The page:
When writing a new call to action, you must think about what audience will find this important and how they will interpret what is being asked of them. Saying “Click Here for More Info” may not be enough to motivate a visitor to take action. Copy needs to be written in such a way that it hits the pain points of your audience. For example, a call to action such as “Are you dealing with XX problem? Find out how to solve it.” better conveys to your users that they’re in the right place.
Think About the Development
When adding something new to a website, there are several questions the developers need answers to:
- Is there a new page associated with this button?
- Does it involve any other functionality, like a contact form or ecommerce?
- How do we want it to function on a smart phone or tablet?
- What implications does this have for the CMS (content management system) admin?
- How does this fit into the overall site map?
- Does it need to have a relationship to any other pages or functions on the site?
The answers to these questions can affect how much time a developer needs to be able to code something such as a new button or link.
Think About the Budget, People, and Timeline
Now we come back to that age-old question of “how long and how much?” If you’ve reviewed the above, you’re starting to realize it takes more than a few minutes from a developer to add a new button to your website. It involves strategy, user experience, content, designers, and developers.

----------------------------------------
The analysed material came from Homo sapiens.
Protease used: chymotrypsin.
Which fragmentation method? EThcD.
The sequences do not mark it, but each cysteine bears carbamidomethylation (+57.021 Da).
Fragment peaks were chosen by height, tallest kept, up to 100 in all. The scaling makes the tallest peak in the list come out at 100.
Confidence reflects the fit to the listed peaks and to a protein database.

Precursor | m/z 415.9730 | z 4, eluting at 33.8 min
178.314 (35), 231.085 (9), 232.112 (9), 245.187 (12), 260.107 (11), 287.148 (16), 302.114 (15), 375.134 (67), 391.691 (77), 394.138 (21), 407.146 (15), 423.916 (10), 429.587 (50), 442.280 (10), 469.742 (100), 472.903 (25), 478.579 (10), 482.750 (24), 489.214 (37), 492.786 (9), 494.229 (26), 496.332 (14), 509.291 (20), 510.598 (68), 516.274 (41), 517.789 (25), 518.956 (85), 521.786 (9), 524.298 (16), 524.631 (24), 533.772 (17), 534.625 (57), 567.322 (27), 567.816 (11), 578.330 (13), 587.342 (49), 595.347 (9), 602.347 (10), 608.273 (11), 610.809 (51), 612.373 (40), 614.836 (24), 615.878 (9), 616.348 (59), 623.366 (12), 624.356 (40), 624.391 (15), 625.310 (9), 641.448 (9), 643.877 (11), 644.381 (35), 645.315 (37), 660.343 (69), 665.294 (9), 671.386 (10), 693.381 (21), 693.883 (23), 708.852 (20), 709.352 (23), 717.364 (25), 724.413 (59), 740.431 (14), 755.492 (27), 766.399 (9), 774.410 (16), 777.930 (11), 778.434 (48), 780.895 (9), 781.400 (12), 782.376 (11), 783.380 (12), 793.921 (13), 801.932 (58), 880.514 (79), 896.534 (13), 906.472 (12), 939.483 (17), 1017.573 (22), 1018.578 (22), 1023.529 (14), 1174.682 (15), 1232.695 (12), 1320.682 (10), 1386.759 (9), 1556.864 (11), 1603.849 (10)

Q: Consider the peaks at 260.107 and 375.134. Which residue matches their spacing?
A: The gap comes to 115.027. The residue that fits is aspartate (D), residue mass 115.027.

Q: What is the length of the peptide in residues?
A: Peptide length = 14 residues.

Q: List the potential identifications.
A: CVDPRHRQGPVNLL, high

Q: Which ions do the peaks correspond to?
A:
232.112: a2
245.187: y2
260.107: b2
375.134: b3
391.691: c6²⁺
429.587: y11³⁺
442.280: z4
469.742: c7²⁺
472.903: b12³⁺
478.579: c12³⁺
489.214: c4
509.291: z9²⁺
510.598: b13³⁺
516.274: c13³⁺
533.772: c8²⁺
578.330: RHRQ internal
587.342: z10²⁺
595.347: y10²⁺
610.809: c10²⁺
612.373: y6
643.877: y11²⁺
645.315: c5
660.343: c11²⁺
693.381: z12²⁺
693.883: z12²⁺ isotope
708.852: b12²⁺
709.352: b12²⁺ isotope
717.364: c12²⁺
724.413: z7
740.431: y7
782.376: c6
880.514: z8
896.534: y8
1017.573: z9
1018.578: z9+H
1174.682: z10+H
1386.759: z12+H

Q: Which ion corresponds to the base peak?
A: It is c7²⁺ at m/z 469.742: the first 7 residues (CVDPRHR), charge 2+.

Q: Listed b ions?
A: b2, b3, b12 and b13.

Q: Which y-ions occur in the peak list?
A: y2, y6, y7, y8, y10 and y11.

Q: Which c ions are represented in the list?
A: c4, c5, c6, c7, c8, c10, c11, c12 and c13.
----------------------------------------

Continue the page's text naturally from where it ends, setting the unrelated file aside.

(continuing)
All of these people are involved to ensure that the experience your audience receives when landing on your website is a positive one, which results in successful conversions. Reviewing the implications of a new button can result in a longer timeframe and more hours needed for the project. And depending how strict of a budget a client has, it can certainly be a challenge.
That’s why we ask clients to consider all of the factors when weighing the importance of adding something new to a website. It’s important to include all of these people in the conversation because when you don’t, you’ll find that though you’ve added a new button, you aren’t necessarily seeing the results you wanted.
Voila, You Have a New Button!
The process of building a website is never complete. The bulk of the work may be completed on launch; but given the rate that technology and businesses move, we understand that things can’t remain the same. A website should always be evolving to suit the behaviors of a brand’s core audience.
When deciding to change something, it’s important for you to consider everything from the experience, design, and content to development, budget, and timing, because your website is one of the most important touch points for your brand. Believe me when I say it’s not hard to turn a once functional website into a cluttered mess. Business owners can quickly forget the reasoning behind placing calls to action and content in specific places—so it’s our job as the experts to always bring them back to the original strategy.